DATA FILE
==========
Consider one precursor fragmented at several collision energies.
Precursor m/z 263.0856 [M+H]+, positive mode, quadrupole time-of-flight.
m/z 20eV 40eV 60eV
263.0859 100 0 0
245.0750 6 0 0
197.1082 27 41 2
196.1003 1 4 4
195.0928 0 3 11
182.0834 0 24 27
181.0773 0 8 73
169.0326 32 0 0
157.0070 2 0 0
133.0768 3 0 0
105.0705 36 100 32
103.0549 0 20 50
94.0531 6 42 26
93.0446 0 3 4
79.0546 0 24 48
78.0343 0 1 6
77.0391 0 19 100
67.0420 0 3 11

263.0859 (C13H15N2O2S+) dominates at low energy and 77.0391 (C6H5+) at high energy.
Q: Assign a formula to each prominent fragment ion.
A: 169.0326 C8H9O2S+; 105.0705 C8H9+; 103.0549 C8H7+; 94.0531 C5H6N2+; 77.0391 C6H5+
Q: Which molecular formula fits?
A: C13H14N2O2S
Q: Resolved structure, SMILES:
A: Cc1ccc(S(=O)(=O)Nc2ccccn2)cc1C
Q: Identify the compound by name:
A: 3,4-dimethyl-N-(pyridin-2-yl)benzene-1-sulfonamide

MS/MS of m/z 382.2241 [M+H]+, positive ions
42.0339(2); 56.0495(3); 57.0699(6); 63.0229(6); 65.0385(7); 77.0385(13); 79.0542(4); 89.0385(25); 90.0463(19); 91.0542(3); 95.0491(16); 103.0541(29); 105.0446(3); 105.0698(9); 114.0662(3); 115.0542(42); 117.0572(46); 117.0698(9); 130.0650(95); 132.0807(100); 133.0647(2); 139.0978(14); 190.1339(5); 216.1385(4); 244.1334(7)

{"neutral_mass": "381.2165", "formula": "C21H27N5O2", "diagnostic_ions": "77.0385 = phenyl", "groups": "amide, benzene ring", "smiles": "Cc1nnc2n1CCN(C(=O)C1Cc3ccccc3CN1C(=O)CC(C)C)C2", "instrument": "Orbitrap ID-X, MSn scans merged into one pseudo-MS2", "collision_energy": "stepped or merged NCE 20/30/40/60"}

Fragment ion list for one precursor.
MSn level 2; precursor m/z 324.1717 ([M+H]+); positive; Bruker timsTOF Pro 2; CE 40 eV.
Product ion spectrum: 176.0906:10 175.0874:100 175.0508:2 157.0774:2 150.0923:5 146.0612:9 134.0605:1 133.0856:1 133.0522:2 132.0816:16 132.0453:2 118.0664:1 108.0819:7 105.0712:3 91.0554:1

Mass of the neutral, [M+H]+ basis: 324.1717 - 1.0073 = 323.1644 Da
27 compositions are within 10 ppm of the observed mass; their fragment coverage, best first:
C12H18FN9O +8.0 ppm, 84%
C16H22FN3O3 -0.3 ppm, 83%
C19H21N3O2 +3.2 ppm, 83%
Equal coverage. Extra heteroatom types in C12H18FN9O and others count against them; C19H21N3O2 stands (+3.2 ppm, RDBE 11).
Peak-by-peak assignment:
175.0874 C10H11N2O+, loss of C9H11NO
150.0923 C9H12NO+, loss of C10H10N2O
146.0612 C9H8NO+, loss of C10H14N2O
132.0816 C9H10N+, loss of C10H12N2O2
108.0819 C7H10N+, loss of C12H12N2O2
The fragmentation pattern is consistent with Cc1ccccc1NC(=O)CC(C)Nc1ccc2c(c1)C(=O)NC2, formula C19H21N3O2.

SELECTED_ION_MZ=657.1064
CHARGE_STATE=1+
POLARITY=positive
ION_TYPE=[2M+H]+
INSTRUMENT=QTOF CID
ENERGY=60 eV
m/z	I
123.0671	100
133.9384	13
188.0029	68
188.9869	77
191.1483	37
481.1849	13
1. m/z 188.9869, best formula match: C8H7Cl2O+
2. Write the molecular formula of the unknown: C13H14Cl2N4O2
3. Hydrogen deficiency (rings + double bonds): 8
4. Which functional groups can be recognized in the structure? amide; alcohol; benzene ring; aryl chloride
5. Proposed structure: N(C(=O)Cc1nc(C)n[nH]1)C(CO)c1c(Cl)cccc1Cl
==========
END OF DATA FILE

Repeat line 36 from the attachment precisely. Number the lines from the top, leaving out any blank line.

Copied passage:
Product ion spectrum: 176.0906:10 175.0874:100 175.0508:2 157.0774:2 150.0923:5 146.0612:9 134.0605:1 133.0856:1 133.0522:2 132.0816:16 132.0453:2 118.0664:1 108.0819:7 105.0712:3 91.0554:1